[¶ 6] At the suppression hearing, Vaughan challenged Officer Hunt's testimony insofar as it was intended to prove that a phone call had come into the dispatch center with a tip about Vaughan. Vaughan argues that Officer Hunt's testimony concerning his conversation with the dispatcher is hearsay because it is offered to prove the truth of the matter. Specifically, he contends that the entire conversation between the officer and the dispatcher is offered to prove that there was, in fact, a phone call, and is therefore inadmissible hearsay. Although Vaughan challenges the proof offered to establish the phone call, he makes no argument, nor offers any proof, that the officer fabricated the story of the call to dispatch or that the dispatcher misled the officer. He merely contends that the officer's testimony about the call to dispatch is inadmissible as hearsay. The State argues that evidence of the tip does not constitute hearsay because it was not offered to prove that Vaughan was driving while intoxicated. Rather, the State contends, the testimony was offered to demonstrate that Officer Hunt had a reasonable, articulable suspicion with which to stop Vaughan's vehicle.
[¶ 7] The State correctly draws a distinction between Vaughan's characterization of the evidence and its own. Vaughan operates under the assumption that the phone call to dispatch must be established for the truth of the matter, rather than to demonstrate that Officer Hunt had a reasonable, articulable suspicion. “[A] statement made by a person out of court is not hearsay if it is introduced as evidence of probable cause or an articulable suspicion and not for the truth of the matter asserted.” Poole, 551 A.2d at 110 (citing M.R. Evid. 104 advisers' note, reprinted in Field & Murray, Maine Evidence § 104 at 33 (6th ed. 2007)).
[¶ 8] We have upheld the admission of indirect evidence of an underlying phone call or tip to establish that an officer had a reasonable, articulable suspicion to stop a vehicle. See State v. Sampson, 669 A.2d 1326, 1327-28 (Me.1996) (finding that the officer had a reasonable, articulable suspicion to stop a vehicle based on information relayed to him by his sergeant, which came from a source other than the sergeant and unknown to the officer); State v. Peaslee, 526 A.2d 1392, 1392 (Me.1987) (“The officer's informant need not himself testify at the suppression hearing.”). In State v. Poole, a state trooper received a tip from an anonymous truck driver over a citizens' band (CB) radio about the erratic operation of another vehicle on the road. 551 A.2d at 109. The tip included a description of the vehicle and its license plate number. Id. The trooper later identified and stopped a vehicle matching that description. Id. We held that the information given to the trooper by the anonymous truck driver was not hearsay because it was only offered to show the information, existing at the time of the stop, that formed the trooper's reasonable, articulable suspicion. Id. at 110.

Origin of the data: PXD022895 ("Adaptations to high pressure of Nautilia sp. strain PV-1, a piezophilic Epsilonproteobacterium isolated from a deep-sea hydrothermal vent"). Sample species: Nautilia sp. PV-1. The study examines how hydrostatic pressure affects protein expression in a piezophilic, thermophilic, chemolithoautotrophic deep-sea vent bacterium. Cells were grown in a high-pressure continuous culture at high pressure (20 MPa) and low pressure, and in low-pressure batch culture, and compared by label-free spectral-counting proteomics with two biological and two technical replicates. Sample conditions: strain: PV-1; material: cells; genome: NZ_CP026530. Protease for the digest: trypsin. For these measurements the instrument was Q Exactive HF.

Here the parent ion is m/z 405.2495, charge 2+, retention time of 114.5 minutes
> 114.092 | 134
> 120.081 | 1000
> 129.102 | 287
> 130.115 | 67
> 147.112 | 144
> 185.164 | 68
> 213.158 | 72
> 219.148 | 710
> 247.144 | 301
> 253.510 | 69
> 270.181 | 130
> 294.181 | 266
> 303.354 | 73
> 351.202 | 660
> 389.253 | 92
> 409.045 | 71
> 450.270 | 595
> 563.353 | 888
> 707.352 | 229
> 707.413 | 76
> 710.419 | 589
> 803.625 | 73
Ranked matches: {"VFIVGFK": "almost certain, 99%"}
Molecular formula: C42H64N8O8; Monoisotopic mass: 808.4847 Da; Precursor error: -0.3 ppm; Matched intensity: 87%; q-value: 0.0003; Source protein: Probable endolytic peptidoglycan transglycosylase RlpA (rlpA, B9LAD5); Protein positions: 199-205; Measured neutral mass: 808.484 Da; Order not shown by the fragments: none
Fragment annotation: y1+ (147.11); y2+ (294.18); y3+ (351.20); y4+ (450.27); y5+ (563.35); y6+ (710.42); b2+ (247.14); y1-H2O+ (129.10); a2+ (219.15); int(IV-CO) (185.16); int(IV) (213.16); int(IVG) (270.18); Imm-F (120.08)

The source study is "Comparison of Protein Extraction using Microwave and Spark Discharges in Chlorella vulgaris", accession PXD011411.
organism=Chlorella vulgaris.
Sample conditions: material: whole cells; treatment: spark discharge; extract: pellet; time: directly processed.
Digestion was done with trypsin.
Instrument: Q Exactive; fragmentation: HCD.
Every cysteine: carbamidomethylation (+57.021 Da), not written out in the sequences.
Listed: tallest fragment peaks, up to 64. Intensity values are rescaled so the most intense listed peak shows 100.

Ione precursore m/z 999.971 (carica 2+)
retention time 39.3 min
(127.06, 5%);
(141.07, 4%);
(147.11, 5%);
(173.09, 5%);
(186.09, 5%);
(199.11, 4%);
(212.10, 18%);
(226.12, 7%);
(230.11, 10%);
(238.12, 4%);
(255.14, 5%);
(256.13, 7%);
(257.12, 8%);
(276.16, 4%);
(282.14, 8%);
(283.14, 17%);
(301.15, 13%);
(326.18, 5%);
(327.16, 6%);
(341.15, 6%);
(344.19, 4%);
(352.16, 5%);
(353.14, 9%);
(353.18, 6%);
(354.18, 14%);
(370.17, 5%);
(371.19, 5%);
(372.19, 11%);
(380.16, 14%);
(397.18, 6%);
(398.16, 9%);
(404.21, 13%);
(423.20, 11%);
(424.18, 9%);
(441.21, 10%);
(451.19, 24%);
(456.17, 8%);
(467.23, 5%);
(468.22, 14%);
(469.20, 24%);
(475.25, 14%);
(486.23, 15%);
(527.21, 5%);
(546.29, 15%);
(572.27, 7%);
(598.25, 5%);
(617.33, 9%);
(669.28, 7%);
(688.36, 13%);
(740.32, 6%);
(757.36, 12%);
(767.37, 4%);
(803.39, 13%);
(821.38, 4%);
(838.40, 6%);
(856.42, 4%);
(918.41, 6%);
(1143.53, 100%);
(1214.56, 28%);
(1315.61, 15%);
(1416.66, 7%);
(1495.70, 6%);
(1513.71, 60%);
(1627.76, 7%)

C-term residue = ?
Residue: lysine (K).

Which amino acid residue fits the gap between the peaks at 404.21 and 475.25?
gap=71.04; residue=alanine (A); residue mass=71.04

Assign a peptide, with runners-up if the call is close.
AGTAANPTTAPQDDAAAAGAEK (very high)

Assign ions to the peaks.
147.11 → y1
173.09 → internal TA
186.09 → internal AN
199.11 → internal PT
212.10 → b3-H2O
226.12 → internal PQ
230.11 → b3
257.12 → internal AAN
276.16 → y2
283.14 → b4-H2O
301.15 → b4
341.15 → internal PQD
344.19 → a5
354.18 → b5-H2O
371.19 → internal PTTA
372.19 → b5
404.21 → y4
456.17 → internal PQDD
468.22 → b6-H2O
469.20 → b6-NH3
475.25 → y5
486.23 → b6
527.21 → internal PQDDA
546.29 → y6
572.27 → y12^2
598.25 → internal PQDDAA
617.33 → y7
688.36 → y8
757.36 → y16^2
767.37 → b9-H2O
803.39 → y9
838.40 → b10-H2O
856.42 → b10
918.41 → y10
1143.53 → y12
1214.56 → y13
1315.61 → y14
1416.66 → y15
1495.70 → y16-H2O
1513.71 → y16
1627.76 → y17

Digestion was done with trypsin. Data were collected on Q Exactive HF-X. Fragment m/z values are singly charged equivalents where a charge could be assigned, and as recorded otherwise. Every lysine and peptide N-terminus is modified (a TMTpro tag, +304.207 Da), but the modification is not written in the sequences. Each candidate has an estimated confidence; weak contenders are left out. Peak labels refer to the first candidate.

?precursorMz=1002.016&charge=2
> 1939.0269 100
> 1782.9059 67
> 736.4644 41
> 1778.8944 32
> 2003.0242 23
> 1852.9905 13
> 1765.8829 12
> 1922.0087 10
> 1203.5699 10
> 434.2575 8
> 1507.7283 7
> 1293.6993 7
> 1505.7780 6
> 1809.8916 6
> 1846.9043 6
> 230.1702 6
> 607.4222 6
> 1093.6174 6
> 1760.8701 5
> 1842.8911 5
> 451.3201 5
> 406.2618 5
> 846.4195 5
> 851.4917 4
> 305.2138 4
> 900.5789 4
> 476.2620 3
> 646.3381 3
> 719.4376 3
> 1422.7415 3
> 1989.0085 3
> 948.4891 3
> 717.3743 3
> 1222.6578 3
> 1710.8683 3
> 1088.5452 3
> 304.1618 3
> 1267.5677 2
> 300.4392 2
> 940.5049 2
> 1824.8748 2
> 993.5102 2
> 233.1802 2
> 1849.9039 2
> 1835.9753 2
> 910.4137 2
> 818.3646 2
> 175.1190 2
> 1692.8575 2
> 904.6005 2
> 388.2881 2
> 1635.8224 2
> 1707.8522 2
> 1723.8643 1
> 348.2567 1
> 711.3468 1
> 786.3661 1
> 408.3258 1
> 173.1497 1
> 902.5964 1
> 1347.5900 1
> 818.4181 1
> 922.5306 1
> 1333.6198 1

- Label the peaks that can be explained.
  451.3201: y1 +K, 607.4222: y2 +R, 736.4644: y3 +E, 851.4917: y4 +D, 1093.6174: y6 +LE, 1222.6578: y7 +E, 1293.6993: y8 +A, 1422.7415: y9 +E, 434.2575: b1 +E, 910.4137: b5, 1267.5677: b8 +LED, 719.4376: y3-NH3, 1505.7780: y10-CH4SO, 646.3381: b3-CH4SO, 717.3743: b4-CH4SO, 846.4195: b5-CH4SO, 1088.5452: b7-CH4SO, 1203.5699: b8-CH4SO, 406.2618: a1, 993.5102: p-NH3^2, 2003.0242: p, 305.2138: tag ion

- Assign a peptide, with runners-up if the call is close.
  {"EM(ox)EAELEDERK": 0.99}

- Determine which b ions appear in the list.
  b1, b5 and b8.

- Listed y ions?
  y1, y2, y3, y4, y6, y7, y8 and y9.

[¶ 9] Vaughan attempts to distinguish the present case from Poole by arguing that the officer's testimony about the phone call constitutes double hearsay rather than single hearsay-i.e., Officer Hunt received the information from the dispatcher, who received it from Vaughan's wife. However, our holding in Poole did not hinge on the number of people involved in relaying the information to the officer, but rather whether the officer's suspicion was reasonable under the circumstances. See id. at 110 (citing Peaslee, 526 A.2d at 1392). Although the reliability of information may be affected by the number of people involved in its transmittance, the fact that the officer did not speak directly to the caller does not preclude the reasonableness of the officer's suspicion. See, e.g., Sampson, 669 A.2d at 1327-28; State v. Littlefield, 677 A.2d 1055, 1056, 1058 (Me.1996) (holding that the officer had reasonable articulable suspicion even though he received the tip from a dispatcher, who received it from the sheriff's department, which received it from an anonymous informant).